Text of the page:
Ray Bradbury: 'We're the Alien Life'

It might surprise you to know that legendary science fiction and fantasy writer Ray Bradbury (search), who wrote about traveling to Mars decades before NASA's Spirit rover got there in the past year, thinks you're an alien.

Don't worry. The rest of us are too, according to Bradbury, who spoke to FOX News' Neil Cavuto on "Your World" Tuesday. In other words, we'll be the foreign beings exploring and eventually settling on other, untamed planets, just like we did here on Earth.

"We're the alien life," Bradbury, now 84, told FOX News. "Mars is empty. It's only waiting for us — it's a threshold for future generations. The future is vast, and we will become the Martians."

Bradbury thinks the dwindling interest in space travel needs to be rejuvenated by sending astronauts back to the moon.

"We should never have left the moon," he said. "We should go back now. It should be the base for going back to Mars."

Bradbury said man's first landing on the moon's surface was magical, an event that united the planet.

"The most wonderful night was the night we landed on the moon," Bradbury said. "The whole world celebrated. We were doing something for the world — something peaceful. Instead of destroying, we were building."

Cavuto asked Bradbury to respond to criticism that space travel is too expensive an endeavor to pursue, especially in an age plagued by terrorism.

"Well we're spending a billion dollars a day on armaments," Bradbury replied, referring to the U.S.-led war in Iraq. "All we'd have to do is take that billion a day from armaments and build rockets. Armaments do nothing for the future -- they protect us, yes, but we have to have more than protection. We have to have hope for the future. Space travel is the answer to that."

Earlier this year, FOXNews.com interviewed Bradbury shortly after NASA's six-wheeled robot, the Spirit rover (search), landed on Mars and snapped breathtaking photographs of the barren Red Planet.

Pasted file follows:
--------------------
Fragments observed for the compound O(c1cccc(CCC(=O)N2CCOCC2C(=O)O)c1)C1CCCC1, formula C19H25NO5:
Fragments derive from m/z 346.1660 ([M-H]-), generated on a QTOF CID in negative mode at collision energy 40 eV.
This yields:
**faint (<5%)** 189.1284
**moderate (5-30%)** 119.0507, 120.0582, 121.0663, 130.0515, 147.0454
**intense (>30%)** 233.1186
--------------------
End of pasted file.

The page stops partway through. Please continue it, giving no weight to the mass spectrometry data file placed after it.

• Interactive: Ray Bradbury, In His Own Words

Asked about his reaction to the rover's images of the Red Planet, Bradbury said: "Well, the 12-year-old boy in me jumped up and down and yelled. That's how I felt."

He told FOXNews.com that he'd been dreaming of traveling to Mars since he was 8, and predicted humans would live there someday, with the first ones going up about 50 years from now.

"We're going to become the Martians when we land there," he said. "When we explore and build communities, we become the Martians. That's a wonderful destiny for all of us ... Mars is empty now. Five hundred years from now, it'll be full of people."

But Bradbury is frustrated with the current progress of the U.S. space program, saying it's been flagging for years after a tremendous period of growth.

"We've let too much time go by," he told FOXNews.com. "We've been busy with war instead of being busy with peace. And that's what space travel is all about. It's all about peace and exploration and wonder and beauty."

Bradbury said on "Your World" that more international competition in space travel could help rekindle interest in our program in the United States. No matter how it happens, he wants it to become a priority again because he believes traveling to other planets will help perpetuate the human race.

"This will guarantee the immortality of mankind," he told FOX News Tuesday.

Bradbury has been one of the most influential, prolific and respected contemporary writers of science fiction and fantasy. In addition to "The Martian Chronicles" (search), published in 1950, Bradbury has written more than 500 creative works, including the novels "Fahrenheit 451" (1953) and "Something Wicked This Way Comes" (1962), along with hundreds of short stories, among them "Zero Hour" (1947) and "Rocket Summer" (1950). Many of his tales have been turned into films.

His newest book is titled "Bradbury Stories," a collection of 100 short stories written over 60 years.